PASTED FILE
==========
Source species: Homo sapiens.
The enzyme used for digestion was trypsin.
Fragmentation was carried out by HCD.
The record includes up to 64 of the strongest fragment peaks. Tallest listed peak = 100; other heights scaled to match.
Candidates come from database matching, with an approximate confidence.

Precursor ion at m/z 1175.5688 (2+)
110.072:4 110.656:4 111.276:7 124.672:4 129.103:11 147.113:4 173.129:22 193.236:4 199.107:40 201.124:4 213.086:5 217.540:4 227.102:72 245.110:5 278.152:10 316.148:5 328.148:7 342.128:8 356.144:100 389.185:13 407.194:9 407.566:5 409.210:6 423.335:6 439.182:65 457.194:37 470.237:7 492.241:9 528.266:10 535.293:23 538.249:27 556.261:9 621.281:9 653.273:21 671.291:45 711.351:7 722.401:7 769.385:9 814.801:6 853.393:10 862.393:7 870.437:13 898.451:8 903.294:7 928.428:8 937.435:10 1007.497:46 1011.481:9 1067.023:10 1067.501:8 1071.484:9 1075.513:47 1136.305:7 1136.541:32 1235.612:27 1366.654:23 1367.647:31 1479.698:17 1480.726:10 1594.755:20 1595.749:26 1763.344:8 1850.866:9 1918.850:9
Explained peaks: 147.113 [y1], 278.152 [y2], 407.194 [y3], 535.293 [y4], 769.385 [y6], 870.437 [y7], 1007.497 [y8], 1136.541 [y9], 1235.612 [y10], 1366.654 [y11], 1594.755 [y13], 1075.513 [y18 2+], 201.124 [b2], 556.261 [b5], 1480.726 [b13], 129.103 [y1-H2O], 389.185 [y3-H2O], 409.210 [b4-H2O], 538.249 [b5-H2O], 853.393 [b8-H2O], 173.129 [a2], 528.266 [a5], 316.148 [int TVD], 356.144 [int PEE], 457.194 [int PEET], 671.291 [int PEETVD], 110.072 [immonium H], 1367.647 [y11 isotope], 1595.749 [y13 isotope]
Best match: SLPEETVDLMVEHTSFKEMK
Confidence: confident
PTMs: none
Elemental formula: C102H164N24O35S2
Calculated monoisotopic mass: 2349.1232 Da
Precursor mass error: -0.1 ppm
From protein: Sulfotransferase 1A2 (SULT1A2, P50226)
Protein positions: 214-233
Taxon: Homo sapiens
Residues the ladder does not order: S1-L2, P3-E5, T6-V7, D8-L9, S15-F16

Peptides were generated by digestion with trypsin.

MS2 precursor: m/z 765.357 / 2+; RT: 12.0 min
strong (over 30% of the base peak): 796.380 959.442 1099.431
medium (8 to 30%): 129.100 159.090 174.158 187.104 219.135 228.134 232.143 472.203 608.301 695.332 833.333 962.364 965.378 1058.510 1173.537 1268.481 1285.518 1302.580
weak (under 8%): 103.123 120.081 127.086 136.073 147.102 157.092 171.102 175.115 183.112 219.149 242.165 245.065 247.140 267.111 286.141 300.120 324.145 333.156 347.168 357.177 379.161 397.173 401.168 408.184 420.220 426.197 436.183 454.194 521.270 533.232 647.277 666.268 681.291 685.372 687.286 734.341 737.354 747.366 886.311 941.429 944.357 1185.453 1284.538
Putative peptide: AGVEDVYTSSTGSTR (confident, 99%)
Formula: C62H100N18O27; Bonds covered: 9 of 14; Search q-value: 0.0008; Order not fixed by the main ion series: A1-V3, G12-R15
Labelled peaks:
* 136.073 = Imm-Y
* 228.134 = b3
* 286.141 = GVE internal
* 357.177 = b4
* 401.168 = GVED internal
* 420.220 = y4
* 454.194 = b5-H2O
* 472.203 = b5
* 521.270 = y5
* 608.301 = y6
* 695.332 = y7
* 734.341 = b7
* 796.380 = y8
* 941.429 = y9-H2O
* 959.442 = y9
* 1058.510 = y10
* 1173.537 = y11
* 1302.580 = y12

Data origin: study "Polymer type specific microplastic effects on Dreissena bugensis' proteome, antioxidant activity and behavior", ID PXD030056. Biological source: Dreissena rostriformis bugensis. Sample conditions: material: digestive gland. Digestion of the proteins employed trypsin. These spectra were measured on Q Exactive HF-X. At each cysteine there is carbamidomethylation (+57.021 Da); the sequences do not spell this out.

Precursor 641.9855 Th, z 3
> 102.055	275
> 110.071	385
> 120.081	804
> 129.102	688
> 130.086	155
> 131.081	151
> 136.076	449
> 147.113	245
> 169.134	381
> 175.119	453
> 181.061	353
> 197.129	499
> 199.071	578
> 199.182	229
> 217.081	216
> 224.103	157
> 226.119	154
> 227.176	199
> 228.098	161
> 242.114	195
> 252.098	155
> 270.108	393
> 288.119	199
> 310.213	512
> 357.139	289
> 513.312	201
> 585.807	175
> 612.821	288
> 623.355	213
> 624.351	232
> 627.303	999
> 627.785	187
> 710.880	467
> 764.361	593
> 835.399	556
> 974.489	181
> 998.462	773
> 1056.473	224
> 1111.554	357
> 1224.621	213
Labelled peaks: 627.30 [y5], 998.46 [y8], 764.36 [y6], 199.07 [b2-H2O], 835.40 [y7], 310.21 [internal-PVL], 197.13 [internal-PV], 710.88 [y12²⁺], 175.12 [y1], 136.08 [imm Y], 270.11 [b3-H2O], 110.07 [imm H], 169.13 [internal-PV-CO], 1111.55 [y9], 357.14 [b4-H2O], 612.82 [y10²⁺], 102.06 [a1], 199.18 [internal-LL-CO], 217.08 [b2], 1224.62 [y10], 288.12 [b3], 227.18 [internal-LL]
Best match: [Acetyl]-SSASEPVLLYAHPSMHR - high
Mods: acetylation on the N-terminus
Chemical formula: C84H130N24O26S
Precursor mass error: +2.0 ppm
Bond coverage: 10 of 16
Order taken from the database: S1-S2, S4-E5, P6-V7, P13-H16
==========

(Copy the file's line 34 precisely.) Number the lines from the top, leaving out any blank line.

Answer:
* 472.203 = b5